The Tax Cuts and Jobs Act became law on December 22, 2017. As a result, people may find themselves wondering if a trust modification is beneficial. With these recent changes, opportunities now present themselves to modifying trusts in a way to further protect grantors and beneficiaries. But without a skilled and knowledgeable estate planning lawyer Memphis, TN relies on to navigate the complex trust modification process, there are risks that could negatively impact grantors and beneficiaries.


Estate Tax Exemption


When determining which trusts provide the best protection for grantors and beneficiaries, there are many things to consider. One of those is the estate tax exemption which has doubled to $11.2 million per person. This means that an individual no longer has to pay estate tax on the first $11.2 million dollars of their estate. This creates greater wealth transfer to beneficiaries and reduces the number of estates subject to the estate tax to about 2000.


Many people may think this means trusts are no longer necessary. This is not the case. Trusts such as Irrevocable Life Insurance Trusts and Special Needs Trusts are a necessary component of reducing tax liability for both grantors and beneficiaries. But why should a grantor review and revise their trust? Because tax laws change and as those laws change, the trust may no longer address the needs of the grantor or the beneficiaries. This creates an opportunity for people to take advantage of the current environment and make trust changes to benefit them.


Gifts to Trusts


Most people are aware gifts can be made to individuals but they can also be made to trusts. An individual can make a gift to a trust which removes those assets from their estate and also protects the assets from creditors while preserving the assets for beneficiaries.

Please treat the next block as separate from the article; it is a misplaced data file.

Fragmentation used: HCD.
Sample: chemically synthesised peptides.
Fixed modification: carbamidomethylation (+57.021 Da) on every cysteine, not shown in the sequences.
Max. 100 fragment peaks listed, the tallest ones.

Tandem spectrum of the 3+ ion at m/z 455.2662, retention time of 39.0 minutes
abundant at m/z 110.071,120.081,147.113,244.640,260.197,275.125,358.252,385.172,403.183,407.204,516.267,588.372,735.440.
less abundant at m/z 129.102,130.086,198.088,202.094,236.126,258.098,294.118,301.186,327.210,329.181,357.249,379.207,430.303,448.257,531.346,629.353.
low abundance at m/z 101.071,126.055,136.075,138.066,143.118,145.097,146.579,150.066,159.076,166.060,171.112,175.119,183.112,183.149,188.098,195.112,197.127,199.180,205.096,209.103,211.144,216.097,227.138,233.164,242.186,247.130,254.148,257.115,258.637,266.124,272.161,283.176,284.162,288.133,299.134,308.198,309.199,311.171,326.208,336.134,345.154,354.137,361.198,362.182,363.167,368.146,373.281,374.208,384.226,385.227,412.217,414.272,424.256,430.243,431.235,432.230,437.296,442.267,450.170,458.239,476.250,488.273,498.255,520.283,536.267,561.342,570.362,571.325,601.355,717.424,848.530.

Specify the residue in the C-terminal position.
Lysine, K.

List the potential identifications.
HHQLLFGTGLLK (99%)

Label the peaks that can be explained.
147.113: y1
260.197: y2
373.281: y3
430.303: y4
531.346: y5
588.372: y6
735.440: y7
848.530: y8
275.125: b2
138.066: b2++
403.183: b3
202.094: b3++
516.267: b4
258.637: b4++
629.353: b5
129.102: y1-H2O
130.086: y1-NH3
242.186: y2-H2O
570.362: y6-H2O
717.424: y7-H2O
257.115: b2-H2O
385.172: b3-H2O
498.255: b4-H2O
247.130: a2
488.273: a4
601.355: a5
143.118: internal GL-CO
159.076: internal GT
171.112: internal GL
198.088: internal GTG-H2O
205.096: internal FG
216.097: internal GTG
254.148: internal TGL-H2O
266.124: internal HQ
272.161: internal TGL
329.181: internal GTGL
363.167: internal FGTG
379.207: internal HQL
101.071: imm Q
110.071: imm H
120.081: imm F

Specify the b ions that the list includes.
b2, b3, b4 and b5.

By making gifts now, individuals are able to lock in the current rate. This means that an individual can gift to beneficiaries on a tax free basis double the amount they could in the year 2026.


For example, an individual wants to gift $8 million to a child and does so today completely tax free. Assuming the estate tax exemption scales back as scheduled to approximately $5.6 million in 2026, the individual was able to gift an extra $2.4 million tax-free to their beneficiary. In order for this to work, the gift must be a larger amount than what the estate tax exemption will scale back to in 2026 and it must be in a trust.


Capital Gains Tax


No one likes tax, especially a tax on earnings. Capital gains tax is such a tax levied on profit. This is a tax that comes into play more now than it did before and it might be worth modifying a trust to put assets back into an estate.


Here’s why: beneficiaries can be subject to capital gains taxes on appreciated assets. If the asset amount in trust does not put the estate over the estate tax exemption amount, the estate would not be subject to estate taxes and the beneficiaries would not be subject to capital gains taxes. It’s possible that modifying a trust to remove certain assets could result in tax savings under the new law.


Generation Skipping Tax


Generation-skipping tax should be avoided at all costs. This tax levies an extra 40% tax on grandchildren, or other generation skipping beneficiaries, and becomes a drain on wealth transfer. This tax is imposed on gifts, transfers, and distributions. It may also be imposed when a gift tax has already been levied. By setting up a proper trust plan, a grantor can make certain they and their beneficiaries are protected from this harsh tax.


Take Action


Even with a large exemption, trusts are required to provide beneficiaries the protection desired. Simple wills do not provide this protection for beneficiaries nor do they provide adequate protection for later-life care for the grantor. Trusts have the ability to provide the grantor access to the transferred assets and have control over the assets all the while ensuring reduced tax implications to their beneficiaries.


The worst type of estate plan to have is no plan at all. While the estate tax exemption has never gone down, it has also never been this high. Taking action now ensures you reap the benefits of the current climate while preserving and protecting your assets. It is always smart to review and revise your trust structure as your life conditions change. Using changing tax laws to your benefit is also smart. But be sure to weigh the benefits of shielding those assets from taxation against the savings.


Using the services of skilled and knowledgeable attorneys is the best way to make certain you, your assets, and your beneficiaries are protected.



Thank you to our friends and contributors at Patterson Bray for their insight into estate planning and trusts.